October 7, 2020
As the weather starts to cool down, you have the idea to make a comforting cup of delicious hot chocolate. But as soon as the drink passes your lips, a searing pain shoots through your teeth. You didn’t use to have sensitive teeth, so why do hot beverages bother you now? What can you do to relieve sensitivity? Is this a sign of a dental emergency? Keep reading below as we answer these questions.
What Causes Sensitive Teeth?
Beneath the hard exterior of your tooth, called enamel, lies a soft layer called dentin. Dentin contains microscopic tubes with nerve cells inside of them. When these cells are stimulated by hot or cold temperatures, it creates a short jolt of pain. Receding gums, cracks in a tooth, or worn-down enamel can all expose the dentin and contribute to sensitivity.
What You Can Do About It
These tips may help you manage the pain caused by sensitive teeth:
- Switch out your toothpaste. Some kinds of toothpastes, such as those designed to whiten teeth, can actually increase sensitivity. Try a desensitizing toothpaste instead. You may need to use this product for a few weeks before you start to feel a difference.
- Be gentle. Brushing your teeth too forcefully or using a hard-bristled toothbrush can wear down the enamel and expose sensitive areas. Use a soft-bristled brush to apply a very gentle pressure when cleaning.
- Avoid acidic foods and drinks. Items with a high acid content, like soda or citrus fruits, can irritate sensitive teeth.
When to See an Emergency Dentist
Mild sensitivity usually isn’t an emergency. However, if your sensitivity is excruciating, lasts for more than three or four days, and reacts to both hot and cold temperatures, it couldn’t hurt to have your dentist take a look. Sometimes, sensitivity may indicate a serious problem. For example, it may be caused by receding gums, which is a symptom of gum disease. If your temperature sensitivity is limited to one tooth and lingers for several seconds after touching the hot or cold stimulus, you should promptly call an emergency dentist. This could be a sign of a severe cavity that has reached the tooth’s center. You might need a root canal if you want to save the tooth from needing to be extracted.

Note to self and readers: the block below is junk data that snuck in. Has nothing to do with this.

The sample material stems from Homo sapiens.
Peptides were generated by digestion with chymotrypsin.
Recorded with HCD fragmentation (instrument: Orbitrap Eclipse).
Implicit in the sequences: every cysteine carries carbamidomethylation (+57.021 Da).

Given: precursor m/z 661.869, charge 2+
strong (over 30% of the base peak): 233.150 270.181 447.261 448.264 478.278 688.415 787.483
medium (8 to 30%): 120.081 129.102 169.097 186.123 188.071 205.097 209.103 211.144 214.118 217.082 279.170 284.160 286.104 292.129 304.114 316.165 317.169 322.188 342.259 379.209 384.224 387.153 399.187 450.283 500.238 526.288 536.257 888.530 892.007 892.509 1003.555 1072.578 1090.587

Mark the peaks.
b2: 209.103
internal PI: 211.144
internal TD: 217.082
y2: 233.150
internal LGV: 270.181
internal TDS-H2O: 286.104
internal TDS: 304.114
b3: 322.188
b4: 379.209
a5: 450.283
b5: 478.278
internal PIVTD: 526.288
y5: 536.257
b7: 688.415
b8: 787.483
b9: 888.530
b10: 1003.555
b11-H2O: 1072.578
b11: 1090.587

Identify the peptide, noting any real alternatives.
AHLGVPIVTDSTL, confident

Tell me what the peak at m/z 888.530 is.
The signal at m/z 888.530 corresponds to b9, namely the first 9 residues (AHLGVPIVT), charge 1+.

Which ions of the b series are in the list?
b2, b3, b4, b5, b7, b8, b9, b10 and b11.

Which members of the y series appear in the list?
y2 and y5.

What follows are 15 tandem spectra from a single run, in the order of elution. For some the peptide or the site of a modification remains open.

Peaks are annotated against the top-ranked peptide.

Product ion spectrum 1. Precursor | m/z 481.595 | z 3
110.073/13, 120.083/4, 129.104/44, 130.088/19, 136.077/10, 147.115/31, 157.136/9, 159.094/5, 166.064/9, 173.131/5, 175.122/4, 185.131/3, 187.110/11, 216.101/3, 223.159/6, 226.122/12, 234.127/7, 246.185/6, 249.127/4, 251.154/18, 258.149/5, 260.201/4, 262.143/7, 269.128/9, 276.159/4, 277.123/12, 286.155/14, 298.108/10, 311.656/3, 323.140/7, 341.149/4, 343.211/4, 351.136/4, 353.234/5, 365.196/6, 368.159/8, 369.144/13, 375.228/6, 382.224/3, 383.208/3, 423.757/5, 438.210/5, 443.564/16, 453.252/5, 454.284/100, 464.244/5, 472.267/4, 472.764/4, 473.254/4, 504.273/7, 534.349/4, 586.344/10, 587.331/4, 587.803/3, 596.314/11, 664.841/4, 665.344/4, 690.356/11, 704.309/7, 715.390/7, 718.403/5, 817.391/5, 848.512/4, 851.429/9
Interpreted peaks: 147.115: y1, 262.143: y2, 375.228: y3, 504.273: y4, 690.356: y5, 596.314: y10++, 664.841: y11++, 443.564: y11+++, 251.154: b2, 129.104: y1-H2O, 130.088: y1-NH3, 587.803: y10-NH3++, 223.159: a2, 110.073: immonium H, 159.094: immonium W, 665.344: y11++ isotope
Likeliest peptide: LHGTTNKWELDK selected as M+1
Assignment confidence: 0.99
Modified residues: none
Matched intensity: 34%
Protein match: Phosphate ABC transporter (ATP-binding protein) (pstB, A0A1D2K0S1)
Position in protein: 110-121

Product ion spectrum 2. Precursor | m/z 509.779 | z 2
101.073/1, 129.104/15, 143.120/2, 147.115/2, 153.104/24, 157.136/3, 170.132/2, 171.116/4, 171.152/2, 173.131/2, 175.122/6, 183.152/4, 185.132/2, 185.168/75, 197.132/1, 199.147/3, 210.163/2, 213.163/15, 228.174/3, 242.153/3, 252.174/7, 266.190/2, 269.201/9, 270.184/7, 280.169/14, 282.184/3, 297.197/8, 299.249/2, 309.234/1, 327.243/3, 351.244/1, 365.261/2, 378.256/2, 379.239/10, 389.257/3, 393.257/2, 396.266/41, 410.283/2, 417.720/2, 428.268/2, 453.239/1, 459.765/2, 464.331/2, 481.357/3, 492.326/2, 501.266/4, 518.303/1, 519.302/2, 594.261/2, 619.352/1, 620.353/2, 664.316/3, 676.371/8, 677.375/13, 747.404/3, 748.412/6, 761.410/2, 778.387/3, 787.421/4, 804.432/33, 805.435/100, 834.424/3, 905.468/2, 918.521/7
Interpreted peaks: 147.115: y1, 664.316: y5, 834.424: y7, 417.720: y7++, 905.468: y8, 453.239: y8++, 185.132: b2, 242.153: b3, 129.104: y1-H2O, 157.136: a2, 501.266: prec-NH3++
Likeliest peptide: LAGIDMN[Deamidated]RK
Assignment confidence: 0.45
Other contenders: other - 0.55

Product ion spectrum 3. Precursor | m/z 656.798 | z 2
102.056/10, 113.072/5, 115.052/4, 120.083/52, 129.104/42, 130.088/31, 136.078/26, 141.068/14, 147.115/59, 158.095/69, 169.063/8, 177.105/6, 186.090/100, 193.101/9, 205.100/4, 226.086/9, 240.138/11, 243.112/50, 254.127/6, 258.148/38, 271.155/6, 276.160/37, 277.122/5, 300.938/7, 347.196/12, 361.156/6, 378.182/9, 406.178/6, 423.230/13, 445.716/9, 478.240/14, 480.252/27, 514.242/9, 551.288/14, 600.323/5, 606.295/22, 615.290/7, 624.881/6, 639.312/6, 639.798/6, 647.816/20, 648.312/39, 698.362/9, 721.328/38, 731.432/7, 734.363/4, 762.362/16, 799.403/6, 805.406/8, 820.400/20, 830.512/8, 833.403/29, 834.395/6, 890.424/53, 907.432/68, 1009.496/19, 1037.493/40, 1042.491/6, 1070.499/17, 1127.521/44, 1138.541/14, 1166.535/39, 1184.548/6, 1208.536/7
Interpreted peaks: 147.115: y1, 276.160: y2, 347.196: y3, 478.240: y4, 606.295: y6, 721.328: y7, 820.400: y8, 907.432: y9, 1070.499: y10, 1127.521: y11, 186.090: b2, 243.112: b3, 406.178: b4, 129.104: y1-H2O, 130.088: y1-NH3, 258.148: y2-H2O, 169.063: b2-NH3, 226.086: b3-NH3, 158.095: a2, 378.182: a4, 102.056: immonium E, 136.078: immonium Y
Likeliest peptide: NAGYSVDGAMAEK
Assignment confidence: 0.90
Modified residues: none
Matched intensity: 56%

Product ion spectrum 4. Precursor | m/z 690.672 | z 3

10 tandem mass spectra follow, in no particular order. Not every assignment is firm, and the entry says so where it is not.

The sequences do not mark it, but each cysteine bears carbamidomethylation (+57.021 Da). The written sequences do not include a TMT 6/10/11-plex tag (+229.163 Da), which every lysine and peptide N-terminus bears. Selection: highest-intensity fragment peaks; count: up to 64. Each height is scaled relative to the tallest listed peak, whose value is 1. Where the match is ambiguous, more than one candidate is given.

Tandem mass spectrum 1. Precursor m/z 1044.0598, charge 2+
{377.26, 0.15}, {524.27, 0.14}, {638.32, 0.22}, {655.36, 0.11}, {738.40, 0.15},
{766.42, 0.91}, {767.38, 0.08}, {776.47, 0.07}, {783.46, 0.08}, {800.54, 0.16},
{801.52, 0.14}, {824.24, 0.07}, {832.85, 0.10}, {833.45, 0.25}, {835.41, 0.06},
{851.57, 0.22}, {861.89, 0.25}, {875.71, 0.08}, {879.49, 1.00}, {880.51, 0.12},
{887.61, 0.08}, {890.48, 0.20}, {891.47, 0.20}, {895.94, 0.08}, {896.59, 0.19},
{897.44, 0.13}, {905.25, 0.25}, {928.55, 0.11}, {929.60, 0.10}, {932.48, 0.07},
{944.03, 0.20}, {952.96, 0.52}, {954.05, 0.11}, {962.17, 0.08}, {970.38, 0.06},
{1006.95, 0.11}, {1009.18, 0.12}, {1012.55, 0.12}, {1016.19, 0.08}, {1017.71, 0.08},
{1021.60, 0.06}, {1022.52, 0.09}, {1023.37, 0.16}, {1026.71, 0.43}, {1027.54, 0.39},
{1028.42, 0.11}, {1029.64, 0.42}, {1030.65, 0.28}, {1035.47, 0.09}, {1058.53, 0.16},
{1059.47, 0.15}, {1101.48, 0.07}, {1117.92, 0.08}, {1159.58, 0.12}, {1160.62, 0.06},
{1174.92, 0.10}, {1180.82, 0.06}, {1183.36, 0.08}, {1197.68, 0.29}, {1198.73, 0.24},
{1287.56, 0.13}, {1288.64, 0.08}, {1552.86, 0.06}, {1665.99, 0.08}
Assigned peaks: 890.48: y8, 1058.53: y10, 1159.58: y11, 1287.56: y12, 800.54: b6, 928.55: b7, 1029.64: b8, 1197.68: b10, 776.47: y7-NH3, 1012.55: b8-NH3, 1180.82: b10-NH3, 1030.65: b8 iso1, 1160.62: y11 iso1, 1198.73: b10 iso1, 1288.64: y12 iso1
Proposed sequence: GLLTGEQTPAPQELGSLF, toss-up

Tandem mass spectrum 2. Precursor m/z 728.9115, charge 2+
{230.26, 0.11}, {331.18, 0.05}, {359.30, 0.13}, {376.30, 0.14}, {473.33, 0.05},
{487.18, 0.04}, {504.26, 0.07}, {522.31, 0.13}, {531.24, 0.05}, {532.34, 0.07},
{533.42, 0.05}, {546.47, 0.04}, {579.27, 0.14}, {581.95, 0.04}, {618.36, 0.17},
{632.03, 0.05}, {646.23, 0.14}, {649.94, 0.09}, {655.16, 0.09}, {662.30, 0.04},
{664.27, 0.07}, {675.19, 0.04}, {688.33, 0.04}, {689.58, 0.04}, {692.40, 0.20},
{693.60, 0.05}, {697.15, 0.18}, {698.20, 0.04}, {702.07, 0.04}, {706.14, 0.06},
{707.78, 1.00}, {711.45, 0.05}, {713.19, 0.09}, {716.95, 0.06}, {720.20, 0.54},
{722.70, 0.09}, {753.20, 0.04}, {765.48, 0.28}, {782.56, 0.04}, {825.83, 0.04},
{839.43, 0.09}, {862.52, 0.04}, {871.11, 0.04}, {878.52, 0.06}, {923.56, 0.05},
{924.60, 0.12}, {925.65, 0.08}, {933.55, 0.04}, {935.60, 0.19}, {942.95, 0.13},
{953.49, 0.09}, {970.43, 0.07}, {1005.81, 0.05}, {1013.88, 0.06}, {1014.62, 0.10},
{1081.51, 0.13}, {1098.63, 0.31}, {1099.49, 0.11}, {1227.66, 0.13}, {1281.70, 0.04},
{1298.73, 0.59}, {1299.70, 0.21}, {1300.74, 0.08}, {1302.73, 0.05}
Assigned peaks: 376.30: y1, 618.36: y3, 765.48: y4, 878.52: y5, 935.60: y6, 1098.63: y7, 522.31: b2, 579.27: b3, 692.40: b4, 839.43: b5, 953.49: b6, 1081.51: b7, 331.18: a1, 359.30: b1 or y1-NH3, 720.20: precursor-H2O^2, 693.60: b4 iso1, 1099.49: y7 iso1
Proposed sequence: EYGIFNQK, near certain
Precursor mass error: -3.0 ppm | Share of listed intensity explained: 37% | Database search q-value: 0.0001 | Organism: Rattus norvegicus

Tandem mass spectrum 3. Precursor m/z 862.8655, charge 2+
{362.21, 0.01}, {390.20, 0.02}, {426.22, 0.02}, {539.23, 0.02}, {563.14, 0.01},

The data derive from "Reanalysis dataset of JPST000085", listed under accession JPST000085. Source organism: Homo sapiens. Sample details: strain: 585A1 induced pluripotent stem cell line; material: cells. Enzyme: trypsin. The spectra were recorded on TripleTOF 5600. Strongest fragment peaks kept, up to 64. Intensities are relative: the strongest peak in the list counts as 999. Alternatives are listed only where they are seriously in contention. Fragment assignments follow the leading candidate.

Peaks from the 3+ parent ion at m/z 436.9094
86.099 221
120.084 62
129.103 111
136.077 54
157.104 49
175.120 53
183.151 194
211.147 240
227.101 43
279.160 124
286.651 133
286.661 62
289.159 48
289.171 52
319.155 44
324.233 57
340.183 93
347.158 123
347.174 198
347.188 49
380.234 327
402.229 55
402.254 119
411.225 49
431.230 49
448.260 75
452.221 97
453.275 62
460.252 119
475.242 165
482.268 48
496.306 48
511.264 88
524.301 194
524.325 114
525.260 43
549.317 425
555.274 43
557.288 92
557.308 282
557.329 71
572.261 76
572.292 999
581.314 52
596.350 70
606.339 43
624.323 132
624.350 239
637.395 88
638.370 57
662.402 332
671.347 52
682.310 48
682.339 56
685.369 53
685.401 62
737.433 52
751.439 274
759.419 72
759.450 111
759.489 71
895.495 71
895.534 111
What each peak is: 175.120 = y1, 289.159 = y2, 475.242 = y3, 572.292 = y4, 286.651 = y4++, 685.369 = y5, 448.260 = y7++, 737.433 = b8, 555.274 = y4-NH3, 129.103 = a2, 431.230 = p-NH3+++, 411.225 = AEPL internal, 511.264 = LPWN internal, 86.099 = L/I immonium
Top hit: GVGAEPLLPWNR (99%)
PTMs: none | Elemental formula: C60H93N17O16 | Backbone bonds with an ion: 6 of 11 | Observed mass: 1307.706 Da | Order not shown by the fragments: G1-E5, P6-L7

Dental sensitivity is a fairly common problem, but that doesn’t mean it can’t be serious. If the tips listed above don’t alleviate your pain, ask your dentist if they can treat the problem.
About the Author
Dr. Gerald L. Torgeson has an impressive 30 years of experience in the dental field. Ever since he earned his dental doctorate from the University of Southern California, he has taken extensive post-graduate training courses in several areas of dentistry, including restorative treatments like root canals to relieve extreme sensitivity. To learn about the reason behind your sensitive teeth, contact Mountain Stream Dental at (541) 345-5363.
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